|Stained glass from Rochester Cathedral depicting St. William as a Pilgrim.|
What is important to remember about St. William of Rochester is that he was a laymen. Most saints are ecclesiastics: bishops, monks and nuns, and the few saints who were laypeople are often monarchs who established great churches. St. William is a lay-saint, and it is not his death which did not make him one, but his charitable life, abruptly ended on a devotional and humble journey. He may, for many, by a more approachable saint because of this. Though there is little known about him and his cult was never very large in England, he may remain with other saintly laypeople an enduring example of how anyone, not just bishops or religious, can attain such holiness.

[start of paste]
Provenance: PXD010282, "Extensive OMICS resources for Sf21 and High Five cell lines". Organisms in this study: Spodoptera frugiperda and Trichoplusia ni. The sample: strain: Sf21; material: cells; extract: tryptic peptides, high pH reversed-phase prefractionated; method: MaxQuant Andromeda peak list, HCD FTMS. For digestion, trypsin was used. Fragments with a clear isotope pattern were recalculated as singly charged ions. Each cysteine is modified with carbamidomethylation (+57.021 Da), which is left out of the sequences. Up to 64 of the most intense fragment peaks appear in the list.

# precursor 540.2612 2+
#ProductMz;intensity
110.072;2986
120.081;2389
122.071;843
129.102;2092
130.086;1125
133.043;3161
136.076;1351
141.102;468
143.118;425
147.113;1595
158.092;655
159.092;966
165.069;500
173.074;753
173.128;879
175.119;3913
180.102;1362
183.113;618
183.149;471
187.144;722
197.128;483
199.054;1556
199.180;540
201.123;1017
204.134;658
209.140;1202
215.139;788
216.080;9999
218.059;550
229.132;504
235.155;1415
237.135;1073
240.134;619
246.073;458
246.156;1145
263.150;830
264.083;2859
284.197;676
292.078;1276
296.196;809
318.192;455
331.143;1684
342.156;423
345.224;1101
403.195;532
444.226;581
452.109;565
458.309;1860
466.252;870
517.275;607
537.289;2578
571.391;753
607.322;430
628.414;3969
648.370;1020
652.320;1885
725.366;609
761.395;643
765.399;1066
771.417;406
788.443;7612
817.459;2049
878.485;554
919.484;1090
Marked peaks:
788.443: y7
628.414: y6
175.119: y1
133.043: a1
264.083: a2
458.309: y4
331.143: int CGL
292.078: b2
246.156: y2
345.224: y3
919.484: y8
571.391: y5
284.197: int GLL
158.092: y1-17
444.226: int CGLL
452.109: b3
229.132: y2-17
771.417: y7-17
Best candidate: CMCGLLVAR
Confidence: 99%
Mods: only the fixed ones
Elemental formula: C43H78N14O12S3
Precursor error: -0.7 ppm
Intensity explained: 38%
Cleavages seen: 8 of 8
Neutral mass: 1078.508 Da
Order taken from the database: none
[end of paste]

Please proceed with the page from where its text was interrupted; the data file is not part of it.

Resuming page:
|Rochester Cathedral west window. The gothic additions to the originally Norman Church were probably funded by donations from pilgrims who stopped at the shrine of St. William.|